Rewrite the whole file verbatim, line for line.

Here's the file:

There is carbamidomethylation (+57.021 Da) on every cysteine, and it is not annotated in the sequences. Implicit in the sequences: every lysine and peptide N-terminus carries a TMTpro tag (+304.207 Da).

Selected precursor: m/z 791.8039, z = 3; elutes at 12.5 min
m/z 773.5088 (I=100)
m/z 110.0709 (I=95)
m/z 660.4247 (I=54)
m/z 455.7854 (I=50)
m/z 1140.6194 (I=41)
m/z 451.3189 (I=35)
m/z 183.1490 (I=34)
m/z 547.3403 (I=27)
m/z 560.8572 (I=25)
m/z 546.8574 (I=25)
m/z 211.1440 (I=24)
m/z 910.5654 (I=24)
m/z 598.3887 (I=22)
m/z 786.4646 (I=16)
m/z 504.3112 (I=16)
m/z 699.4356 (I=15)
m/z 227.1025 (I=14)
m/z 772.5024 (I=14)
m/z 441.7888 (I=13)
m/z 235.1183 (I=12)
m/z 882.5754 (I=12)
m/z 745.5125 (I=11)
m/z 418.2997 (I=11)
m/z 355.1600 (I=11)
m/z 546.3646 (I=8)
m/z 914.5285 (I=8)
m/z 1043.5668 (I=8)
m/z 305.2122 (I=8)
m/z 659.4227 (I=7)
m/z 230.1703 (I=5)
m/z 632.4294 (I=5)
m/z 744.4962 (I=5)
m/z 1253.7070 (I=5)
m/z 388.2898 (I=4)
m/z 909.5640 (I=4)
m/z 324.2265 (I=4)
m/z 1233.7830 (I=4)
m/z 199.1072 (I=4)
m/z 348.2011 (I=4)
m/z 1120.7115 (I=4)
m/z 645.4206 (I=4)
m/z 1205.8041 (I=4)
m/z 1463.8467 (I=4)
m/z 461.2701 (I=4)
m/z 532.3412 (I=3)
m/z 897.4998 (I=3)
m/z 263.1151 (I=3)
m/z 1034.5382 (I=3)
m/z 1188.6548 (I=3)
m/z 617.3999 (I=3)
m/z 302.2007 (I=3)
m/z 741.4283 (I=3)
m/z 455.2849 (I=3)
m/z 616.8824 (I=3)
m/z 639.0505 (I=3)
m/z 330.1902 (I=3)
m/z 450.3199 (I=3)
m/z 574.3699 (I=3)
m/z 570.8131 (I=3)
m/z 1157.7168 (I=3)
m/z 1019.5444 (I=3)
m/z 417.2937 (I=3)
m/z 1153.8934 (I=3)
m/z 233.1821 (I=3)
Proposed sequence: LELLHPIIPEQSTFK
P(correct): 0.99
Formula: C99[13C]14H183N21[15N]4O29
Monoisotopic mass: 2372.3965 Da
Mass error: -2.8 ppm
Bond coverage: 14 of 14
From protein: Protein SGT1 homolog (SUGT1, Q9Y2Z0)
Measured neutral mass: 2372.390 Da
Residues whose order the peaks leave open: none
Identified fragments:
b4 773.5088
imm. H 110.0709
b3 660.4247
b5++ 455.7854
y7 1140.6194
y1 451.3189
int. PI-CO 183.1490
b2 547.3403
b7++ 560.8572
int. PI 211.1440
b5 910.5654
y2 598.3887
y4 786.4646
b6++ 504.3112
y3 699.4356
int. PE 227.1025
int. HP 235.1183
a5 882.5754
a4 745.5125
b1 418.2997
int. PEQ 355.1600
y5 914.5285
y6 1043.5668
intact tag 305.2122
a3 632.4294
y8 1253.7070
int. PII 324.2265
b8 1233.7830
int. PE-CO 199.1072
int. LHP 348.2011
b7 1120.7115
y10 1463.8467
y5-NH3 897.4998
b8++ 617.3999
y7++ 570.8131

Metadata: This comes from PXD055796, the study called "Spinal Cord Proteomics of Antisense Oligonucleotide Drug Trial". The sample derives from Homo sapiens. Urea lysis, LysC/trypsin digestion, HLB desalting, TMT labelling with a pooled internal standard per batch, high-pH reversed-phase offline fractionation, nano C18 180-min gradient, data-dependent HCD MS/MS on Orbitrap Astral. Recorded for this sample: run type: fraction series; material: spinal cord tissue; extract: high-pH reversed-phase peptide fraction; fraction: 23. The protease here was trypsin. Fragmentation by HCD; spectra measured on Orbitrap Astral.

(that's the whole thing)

There is carbamidomethylation (+57.021 Da) on every cysteine, and it is not annotated in the sequences. Implicit in the sequences: every lysine and peptide N-terminus carries a TMTpro tag (+304.207 Da).

Selected precursor: m/z 791.8039, z = 3; elutes at 12.5 min
m/z 773.5088 (I=100)
m/z 110.0709 (I=95)
m/z 660.4247 (I=54)
m/z 455.7854 (I=50)
m/z 1140.6194 (I=41)
m/z 451.3189 (I=35)
m/z 183.1490 (I=34)
m/z 547.3403 (I=27)
m/z 560.8572 (I=25)
m/z 546.8574 (I=25)
m/z 211.1440 (I=24)
m/z 910.5654 (I=24)
m/z 598.3887 (I=22)
m/z 786.4646 (I=16)
m/z 504.3112 (I=16)
m/z 699.4356 (I=15)
m/z 227.1025 (I=14)
m/z 772.5024 (I=14)
m/z 441.7888 (I=13)
m/z 235.1183 (I=12)
m/z 882.5754 (I=12)
m/z 745.5125 (I=11)
m/z 418.2997 (I=11)
m/z 355.1600 (I=11)
m/z 546.3646 (I=8)
m/z 914.5285 (I=8)
m/z 1043.5668 (I=8)
m/z 305.2122 (I=8)
m/z 659.4227 (I=7)
m/z 230.1703 (I=5)
m/z 632.4294 (I=5)
m/z 744.4962 (I=5)
m/z 1253.7070 (I=5)
m/z 388.2898 (I=4)
m/z 909.5640 (I=4)
m/z 324.2265 (I=4)
m/z 1233.7830 (I=4)
m/z 199.1072 (I=4)
m/z 348.2011 (I=4)
m/z 1120.7115 (I=4)
m/z 645.4206 (I=4)
m/z 1205.8041 (I=4)
m/z 1463.8467 (I=4)
m/z 461.2701 (I=4)
m/z 532.3412 (I=3)
m/z 897.4998 (I=3)
m/z 263.1151 (I=3)
m/z 1034.5382 (I=3)
m/z 1188.6548 (I=3)
m/z 617.3999 (I=3)
m/z 302.2007 (I=3)
m/z 741.4283 (I=3)
m/z 455.2849 (I=3)
m/z 616.8824 (I=3)
m/z 639.0505 (I=3)
m/z 330.1902 (I=3)
m/z 450.3199 (I=3)
m/z 574.3699 (I=3)
m/z 570.8131 (I=3)
m/z 1157.7168 (I=3)
m/z 1019.5444 (I=3)
m/z 417.2937 (I=3)
m/z 1153.8934 (I=3)
m/z 233.1821 (I=3)
Proposed sequence: LELLHPIIPEQSTFK
P(correct): 0.99
Formula: C99[13C]14H183N21[15N]4O29
Monoisotopic mass: 2372.3965 Da
Mass error: -2.8 ppm
Bond coverage: 14 of 14
From protein: Protein SGT1 homolog (SUGT1, Q9Y2Z0)
Measured neutral mass: 2372.390 Da
Residues whose order the peaks leave open: none
Identified fragments:
b4 773.5088
imm. H 110.0709
b3 660.4247
b5++ 455.7854
y7 1140.6194
y1 451.3189
int. PI-CO 183.1490
b2 547.3403
b7++ 560.8572
int. PI 211.1440
b5 910.5654
y2 598.3887
y4 786.4646
b6++ 504.3112
y3 699.4356
int. PE 227.1025
int. HP 235.1183
a5 882.5754
a4 745.5125
b1 418.2997
int. PEQ 355.1600
y5 914.5285
y6 1043.5668
intact tag 305.2122
a3 632.4294
y8 1253.7070
int. PII 324.2265
b8 1233.7830
int. PE-CO 199.1072
int. LHP 348.2011
b7 1120.7115
y10 1463.8467
y5-NH3 897.4998
b8++ 617.3999
y7++ 570.8131

Metadata: This comes from PXD055796, the study called "Spinal Cord Proteomics of Antisense Oligonucleotide Drug Trial". The sample derives from Homo sapiens. Urea lysis, LysC/trypsin digestion, HLB desalting, TMT labelling with a pooled internal standard per batch, high-pH reversed-phase offline fractionation, nano C18 180-min gradient, data-dependent HCD MS/MS on Orbitrap Astral. Recorded for this sample: run type: fraction series; material: spinal cord tissue; extract: high-pH reversed-phase peptide fraction; fraction: 23. The protease here was trypsin. Fragmentation by HCD; spectra measured on Orbitrap Astral.